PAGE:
Making Size Exclusion Chromatography columns

My summer student, Kalita, has been digesting oligosaccharides, derivatising them and injecting them into the mass spectrometers in an effort to derive structural information from these complex molecules. We had hoped to use acrylamide gel electrophoresis to visualise the performance of our digests, in the way of Pomin et al (2005).

Screenshot from 2016-03-03 20:30:41.png

This figure from the paper shows the effect of their hydrolysis technique upon the molecular weight of the oligomer. Note the banding patterns resulting from selective hydrolysis of certain glycosidic bonds. This produces a regular reduction in size of the fragments. We wanted to use this feature to produce polymeric fragments in the <10kDa size rage. These would be amenable to LC-MS/MS, as in Lang et al (2014), allowing us to infer the sequence, functionalisation and bonding of the monomers within the oligomer.

As it turned out our acrylamide gels got lost somewhere amidst The Great Bureaucracy and so, with time running out we cast around for alternate technologies. Enter Yang, et al (2009), who used a similar technique in their paper, but also deployed Size Exclusion Chromatography to illustrate the size-class of fragments produced.

Screenshot from 2016-03-03 21:11:31.png

The thing is we didn’t have any GPC or SEC columns.  😦


So we decided to try making our own!  😀


Fortunately or chemical store had a shelf of old bottles of dextran and other GPC or ion-exchange substrates. We dug up a protocol from an MSc thesis by Wilfred Mak in which he’d used an anion exchange substrate to determine the molecular weight of intact sulfated fucan oligosaccharides, rifled through the stores to find some substrates that looked about right and away we went!

We started out with a biuret:


At the bottom, hidden by the blue compression screw, is a plug of deactivated glass wool with a few mL of sand on top of that and then the white dextran gel. This was the first addition of substrate and settling. After topping it up we have a column of about 40cm length. This type of column is purely gravity-fed. You add sample and running buffer at the top and wait for the head of fluid to pass through the column, collecting fractions through the tap at the bottom. This can take hours.

While Kalita was putting this together I was looking at some of the old silica particle LC columns I had and wondering if I might dismantle them, remove the packing and repack them with the dextran to give a real, high-pressure column. This could be plumbed into one of our conventional LC setups, allowing us to push samples through at a faster rate and giving the option of automated sample injection, data and fraction collection. I had something of a brain wave and realised that I had some Swagelok fittings which would allow me to fit a piece of 1/4″ polypropylene air line with pressure-tight caps and LC fittings at either end to fulfil exactly that function. A couple of hours later Kalita and I were the proud parents of monstrous creation on the left!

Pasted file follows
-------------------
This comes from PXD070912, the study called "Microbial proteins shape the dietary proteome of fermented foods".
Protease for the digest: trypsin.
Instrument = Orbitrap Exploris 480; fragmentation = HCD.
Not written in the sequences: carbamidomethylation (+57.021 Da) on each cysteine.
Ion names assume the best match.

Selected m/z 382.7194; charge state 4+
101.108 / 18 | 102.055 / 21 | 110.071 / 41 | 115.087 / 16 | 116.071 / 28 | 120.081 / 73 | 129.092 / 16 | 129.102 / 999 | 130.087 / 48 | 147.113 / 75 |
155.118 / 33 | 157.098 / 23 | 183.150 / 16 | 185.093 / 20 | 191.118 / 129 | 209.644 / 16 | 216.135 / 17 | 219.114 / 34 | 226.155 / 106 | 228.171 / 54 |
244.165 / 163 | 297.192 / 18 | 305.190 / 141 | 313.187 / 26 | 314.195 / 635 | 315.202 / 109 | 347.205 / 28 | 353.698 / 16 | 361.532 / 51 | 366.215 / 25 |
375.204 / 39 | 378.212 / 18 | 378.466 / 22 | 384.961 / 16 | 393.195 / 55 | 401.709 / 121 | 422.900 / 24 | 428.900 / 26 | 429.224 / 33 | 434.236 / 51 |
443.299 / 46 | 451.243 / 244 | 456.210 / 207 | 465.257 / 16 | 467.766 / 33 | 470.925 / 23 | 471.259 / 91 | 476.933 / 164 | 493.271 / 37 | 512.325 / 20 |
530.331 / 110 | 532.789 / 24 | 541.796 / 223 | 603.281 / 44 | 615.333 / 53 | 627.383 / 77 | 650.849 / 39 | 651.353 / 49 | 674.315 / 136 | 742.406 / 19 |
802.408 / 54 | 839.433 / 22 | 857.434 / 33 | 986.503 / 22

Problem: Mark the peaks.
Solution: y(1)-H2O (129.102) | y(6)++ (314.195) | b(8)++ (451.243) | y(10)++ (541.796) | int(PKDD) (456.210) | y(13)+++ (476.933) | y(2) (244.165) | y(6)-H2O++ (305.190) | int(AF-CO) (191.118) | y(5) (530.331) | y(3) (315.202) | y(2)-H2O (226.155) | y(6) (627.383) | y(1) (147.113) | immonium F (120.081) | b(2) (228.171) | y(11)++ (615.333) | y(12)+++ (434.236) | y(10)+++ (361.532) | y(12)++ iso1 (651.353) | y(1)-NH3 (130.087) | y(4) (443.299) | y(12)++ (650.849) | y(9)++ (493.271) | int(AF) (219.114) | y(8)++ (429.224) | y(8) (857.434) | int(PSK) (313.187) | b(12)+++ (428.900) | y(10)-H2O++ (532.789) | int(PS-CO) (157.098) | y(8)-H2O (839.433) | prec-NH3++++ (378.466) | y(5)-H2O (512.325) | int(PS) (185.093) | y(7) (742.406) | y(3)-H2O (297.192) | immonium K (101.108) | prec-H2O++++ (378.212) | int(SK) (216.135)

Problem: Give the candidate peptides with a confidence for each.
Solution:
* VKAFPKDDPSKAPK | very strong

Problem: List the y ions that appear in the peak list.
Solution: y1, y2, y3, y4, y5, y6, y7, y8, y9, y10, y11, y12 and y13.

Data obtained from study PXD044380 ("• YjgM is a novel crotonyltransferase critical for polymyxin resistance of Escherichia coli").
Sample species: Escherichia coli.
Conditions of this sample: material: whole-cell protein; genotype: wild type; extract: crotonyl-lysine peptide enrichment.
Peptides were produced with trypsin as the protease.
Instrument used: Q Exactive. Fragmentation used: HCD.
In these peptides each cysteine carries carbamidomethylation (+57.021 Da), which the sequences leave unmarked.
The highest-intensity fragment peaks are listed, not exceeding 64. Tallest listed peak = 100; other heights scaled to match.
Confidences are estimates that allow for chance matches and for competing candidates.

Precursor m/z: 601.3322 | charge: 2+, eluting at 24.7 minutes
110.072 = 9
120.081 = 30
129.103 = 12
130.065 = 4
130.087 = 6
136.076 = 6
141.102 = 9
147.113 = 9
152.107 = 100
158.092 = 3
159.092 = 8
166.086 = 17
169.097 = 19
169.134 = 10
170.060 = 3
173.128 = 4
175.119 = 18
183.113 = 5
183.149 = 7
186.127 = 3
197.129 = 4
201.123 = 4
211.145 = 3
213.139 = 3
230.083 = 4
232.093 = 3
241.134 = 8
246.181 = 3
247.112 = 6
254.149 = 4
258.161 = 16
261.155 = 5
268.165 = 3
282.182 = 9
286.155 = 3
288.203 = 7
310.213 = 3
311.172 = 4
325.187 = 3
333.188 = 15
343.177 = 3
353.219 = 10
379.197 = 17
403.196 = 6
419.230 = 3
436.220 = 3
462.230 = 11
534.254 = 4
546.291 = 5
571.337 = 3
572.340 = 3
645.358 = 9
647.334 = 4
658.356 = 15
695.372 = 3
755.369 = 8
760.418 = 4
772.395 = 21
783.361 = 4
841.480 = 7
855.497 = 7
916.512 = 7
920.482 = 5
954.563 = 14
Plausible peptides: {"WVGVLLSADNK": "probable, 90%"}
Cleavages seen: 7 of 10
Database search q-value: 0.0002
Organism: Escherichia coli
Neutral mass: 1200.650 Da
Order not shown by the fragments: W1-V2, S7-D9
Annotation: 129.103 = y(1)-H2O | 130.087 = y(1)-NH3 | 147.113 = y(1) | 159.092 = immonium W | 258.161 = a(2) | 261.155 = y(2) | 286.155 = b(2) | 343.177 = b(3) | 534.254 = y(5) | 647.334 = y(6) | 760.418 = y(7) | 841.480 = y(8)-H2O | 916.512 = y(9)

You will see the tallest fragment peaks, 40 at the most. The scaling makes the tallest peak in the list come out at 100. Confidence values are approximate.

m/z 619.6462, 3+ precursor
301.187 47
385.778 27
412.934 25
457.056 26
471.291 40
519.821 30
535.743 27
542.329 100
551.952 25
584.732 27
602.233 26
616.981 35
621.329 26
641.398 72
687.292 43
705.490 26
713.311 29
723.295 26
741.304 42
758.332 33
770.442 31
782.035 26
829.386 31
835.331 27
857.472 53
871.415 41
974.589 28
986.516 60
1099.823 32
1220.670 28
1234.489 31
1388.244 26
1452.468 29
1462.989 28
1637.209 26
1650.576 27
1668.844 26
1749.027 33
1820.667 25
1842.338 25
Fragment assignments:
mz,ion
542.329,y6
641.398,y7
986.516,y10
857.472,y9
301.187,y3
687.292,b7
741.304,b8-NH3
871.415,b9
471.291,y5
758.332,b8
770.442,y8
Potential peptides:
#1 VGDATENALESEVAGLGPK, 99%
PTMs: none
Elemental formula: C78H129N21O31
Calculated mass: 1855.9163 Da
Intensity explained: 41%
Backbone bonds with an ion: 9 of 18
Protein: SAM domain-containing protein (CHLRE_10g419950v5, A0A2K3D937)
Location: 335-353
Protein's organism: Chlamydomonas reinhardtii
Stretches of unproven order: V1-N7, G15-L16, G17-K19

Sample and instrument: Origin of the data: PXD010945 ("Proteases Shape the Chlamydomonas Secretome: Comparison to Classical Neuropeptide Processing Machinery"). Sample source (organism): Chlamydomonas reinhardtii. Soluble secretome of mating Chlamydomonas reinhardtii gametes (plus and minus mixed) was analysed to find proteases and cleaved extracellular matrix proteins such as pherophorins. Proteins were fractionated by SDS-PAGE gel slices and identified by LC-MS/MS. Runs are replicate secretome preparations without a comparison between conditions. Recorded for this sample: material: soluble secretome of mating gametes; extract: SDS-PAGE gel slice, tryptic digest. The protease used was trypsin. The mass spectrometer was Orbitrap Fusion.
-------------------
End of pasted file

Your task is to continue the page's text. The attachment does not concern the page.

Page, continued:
The white tube held between the two clamps on the left hand retort is the air line packed with hydrated dextran. The line at the top comes from the Shimadzu LC pump on the right, which is pumping Tris buffer through the column to settle the packing material. We can get a flow of 2 mL/min through the column with a back pressure of about 5 bar. Plenty for LC!

For now our creation is parked until we can get round to doing something cool with it on Monday but watch this space to see the outcome. Our intention is to add an autosampler to the front for sample injection, a Refractive Index Detector and maybe even an electrochemical detector on the outflow to detect what came off the column and possibly even a fraction collector for downstream LC-MS/MS analysis of the fractions! Fun!

Our first goal is to validate the SEC function by injecting a range of proteins stained with Bradford Reagent. We can also try some di- and tri-saccharides along with our oligo digests.


References cited

Lang et al (2014). Applications of Mass Spectrometry to Structural Analysis of
Marine Oligosaccharides. Mar. Drugs 2014, 12, 4005-4030

Pomin et al (2005). Mild acid hydrolysis of sulfated fucans: a selective 2-desulfation reaction and an alternative approach for preparing tailored sulfated oligosaccharides. Glycobiology vol. 15 no. 12 pp. 1376–1385, 2005

Yang et al (2009). Mechanism of mild acid hydrolysis of galactan polysaccharides with highly ordered disaccharide repeats leading to a complete series of exclusively odd-numbered oligosaccharides. FEBS Journal 276 (2009) 2125–2137


Agilent Infinity Series liquid chromatograph and 6420 triple quadrupole mass spectrometer

Here’s a picture of our LC-MS.


Its a triple quadrupole instrument, so its designed for quantitative analysis of any compound you can solubilise and ionise, which includes pretty much anything relevant to metabolism, physiology, pharmacology and biochemistry.

Its a conventional pressure LC stack featuring thermostatted autosampler for 100 x 2ml vials, a thermostatted column compartment and a diode array detector at the bottom, if needed. We also have a fluorescence detector which isn’t shown.